Steve Denehan: Miles of Sky Above Us, Miles of Earth Below
Published By: Cajun Mutt Press
Buy It: Here
What they Say:
Steve Denehan is an extraordinary poet. In this debut collection, he writes about ordinary everyday events in his life and does so in a way that will resonate with the reader. His poetry brings unforgettable impact into small spaces, reveals the fabric of solitude in epic proportions, and tells stories of the moments where life truly exists
What I Say:
I have to admit that the prospect of reviewing poetry is always an unsettling one. How can you do the poet justice when all of their poems mean something to them, and you are constrained by the acceptable length of a blog post!
In Miles of Sky, Steve has written a book of poetry which is accessible and heartfelt. For me, the main driving force behind the selection of these poems is the theme of family – especially the relationship that he has with his daughter Robin. We see how Steve is learning to be a father and discovering all the joy and disappointments that go hand in hand with his caring role. The reader is privy to his thoughts on being a dad at school, while another details his experience of having a daughter at Christmas, and all the joy and stress that being a parent can bring.
In his poem half eaten cookies and carrots, he gives us an insight into what it is like being a member of his family at Christmas time:
“I look at her, bundled into her car seat
fading with every passing streetlight
as we drive toward the Christmases to come”
The poem is successful because it taps into what we all know and understand about Christmas. The need to be part of the family, the traditions and customs that every family has, and the idea that as a father, he is experiencing these with his daughter for the first time. There is a sense of nostalgia and comfort taken from this poem, which makes us not look only to ourselves, but also to those around us to understand what it means to be part of the family.
The poems featured in this collection, have many different themes, but I feel the main one that is subconsciously in all of them, is the idea that underneath our skin and the way we act, we all have the same hopes and fears. It is the belief that we are all constantly trying to find our way in the world when everything around us is changing. Parents are getting older, children are growing up, and our memories constantly changed in the retelling of them.
The poem Dublin airport for me, was a perfect example of this. We see how as a child, Steve would watch the aeroplanes fly above his head, and as all children do, they would not only be absorbed by the sheer size of the planes, but also keep looking at believing that the pilot and the crew would be able to see him. A trip to the airport is seen as a wonderful magical and mystical thing:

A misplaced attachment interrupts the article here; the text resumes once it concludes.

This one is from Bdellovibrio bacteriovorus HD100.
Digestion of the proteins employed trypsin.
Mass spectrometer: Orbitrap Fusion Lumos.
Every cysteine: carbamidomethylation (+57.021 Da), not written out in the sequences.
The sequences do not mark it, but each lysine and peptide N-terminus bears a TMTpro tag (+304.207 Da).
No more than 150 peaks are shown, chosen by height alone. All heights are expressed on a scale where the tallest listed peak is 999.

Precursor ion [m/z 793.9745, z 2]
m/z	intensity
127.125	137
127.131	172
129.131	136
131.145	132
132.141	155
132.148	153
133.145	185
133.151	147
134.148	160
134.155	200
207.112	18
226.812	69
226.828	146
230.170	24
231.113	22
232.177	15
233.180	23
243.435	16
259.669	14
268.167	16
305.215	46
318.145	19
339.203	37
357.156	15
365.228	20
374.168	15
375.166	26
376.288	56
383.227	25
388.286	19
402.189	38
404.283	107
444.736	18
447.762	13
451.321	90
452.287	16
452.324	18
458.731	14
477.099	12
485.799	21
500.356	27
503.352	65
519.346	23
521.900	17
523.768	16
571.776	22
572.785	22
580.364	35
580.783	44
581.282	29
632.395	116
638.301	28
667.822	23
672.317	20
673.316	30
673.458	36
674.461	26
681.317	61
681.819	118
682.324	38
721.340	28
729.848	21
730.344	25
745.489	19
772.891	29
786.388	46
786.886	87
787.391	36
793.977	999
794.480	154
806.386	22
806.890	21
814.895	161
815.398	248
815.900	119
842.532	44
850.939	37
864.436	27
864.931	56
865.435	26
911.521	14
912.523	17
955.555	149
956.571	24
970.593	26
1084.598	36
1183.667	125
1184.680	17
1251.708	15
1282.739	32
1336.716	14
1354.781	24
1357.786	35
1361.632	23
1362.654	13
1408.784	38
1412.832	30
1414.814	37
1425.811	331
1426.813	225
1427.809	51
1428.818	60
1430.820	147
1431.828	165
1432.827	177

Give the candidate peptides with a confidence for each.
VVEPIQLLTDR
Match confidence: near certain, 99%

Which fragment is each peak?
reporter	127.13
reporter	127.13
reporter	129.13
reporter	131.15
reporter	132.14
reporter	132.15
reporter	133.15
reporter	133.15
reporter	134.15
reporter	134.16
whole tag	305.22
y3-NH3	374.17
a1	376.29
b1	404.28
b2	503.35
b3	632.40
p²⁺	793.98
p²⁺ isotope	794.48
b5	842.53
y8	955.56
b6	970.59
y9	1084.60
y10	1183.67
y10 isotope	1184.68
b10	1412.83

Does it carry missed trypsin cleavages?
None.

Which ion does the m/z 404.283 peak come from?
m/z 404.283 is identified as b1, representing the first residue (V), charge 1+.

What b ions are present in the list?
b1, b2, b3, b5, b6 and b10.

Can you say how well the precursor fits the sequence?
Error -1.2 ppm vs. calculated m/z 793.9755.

“we would watch the planes from the viewing gallery
impossibly huge, almost prehistoric
their rivets gleaming
the pilot setting settling into the cockpits
as if it were not a magical thing”.
Of course, as a child the gigantic aeroplanes, and seemingly mystical and hypnotic airports were things of complete wonder. As you grow up becoming an adult, these ideas lose their appeal, and you’re simply a person getting onto a plane. Life is not exciting anymore. However, when Steve is on a plane, and he looks down and see his mum hanging out the washing, that magical element returns to his life. I found that this poem which reminiscences about the naivety of childhood, (and having looked up at the sky many times as a child to follow the trails of the aeroplanes!) really resonated with me.
Steve’s poetry is very easy to read. Short sharp verses that sing across the page. They take on a rhythm of their own, and it is impossible to read them in your head, because you want to read them out loud. They are at times joyous, at times thoughtful, but always with a very heavy sense of Steve’s personality permeating the poetry.
I have to say for me, the poems I liked the best, were those that focus on his family. You can see how intensely personal this work is to him, and in writing this poetry about his daughter, I had the sense that he was trying to create a legacy for her to look back on and understand what her childhood meant to him. Increasingly, so many of us forget to write down what happened in childhood, and we are relying on the photos we might have taken on our phones rather than some tangible remembrance of our days gone past.
In Miles of Sky Above Us, Miles of Earth Below, Steve has put on paper his innermost thoughts and feelings about what it means to be a father, a son, and an observer of the life around him. It is very poignant to read, intensely personal and is a book of poetry that is imbued with his sense of self and his need to ensure that his family is never forgotten. To make poetry accessible is very difficult, and in this collection, Steve has done just that.
I get the sense as a reader that this work was not an easy one for him to curate, but that in doing so, it has perhaps not only helped us understand about what his life means to him, but has provided him with a tangible body of work that helps him to articulate how he perceives his place in the world and his relationship with his family. It is a wide ranging collection of poetry that is impressive in its scope and ideas, and taps into many themes that will strike a chord with lots of readers.
Thank you to Isabelle Kenyon for my gifted copy in exchange for an honest review.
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